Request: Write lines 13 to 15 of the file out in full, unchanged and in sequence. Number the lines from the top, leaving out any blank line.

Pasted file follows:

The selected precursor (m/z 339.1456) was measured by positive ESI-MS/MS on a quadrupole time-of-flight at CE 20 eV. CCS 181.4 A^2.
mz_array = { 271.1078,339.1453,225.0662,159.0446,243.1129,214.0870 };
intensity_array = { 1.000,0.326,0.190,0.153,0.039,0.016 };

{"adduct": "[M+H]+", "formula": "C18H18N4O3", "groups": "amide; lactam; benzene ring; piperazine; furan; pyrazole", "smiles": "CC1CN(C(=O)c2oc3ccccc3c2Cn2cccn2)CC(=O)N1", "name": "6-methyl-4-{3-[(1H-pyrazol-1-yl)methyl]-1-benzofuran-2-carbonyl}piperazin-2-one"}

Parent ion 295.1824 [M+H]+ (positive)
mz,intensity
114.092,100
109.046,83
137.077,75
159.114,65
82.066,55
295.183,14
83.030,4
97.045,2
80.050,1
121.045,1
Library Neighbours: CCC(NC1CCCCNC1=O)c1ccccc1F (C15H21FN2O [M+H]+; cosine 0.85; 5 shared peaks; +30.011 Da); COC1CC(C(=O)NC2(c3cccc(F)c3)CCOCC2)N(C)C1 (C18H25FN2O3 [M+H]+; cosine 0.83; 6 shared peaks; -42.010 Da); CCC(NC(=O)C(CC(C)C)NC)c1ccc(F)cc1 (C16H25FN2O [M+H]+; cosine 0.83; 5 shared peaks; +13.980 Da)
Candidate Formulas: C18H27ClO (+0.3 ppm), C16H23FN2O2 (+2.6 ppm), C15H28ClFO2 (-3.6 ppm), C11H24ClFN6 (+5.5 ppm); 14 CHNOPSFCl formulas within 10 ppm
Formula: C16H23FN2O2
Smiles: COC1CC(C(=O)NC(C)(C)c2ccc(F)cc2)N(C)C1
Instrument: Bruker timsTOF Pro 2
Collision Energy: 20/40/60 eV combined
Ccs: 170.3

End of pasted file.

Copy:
83.030,4
97.045,2
80.050,1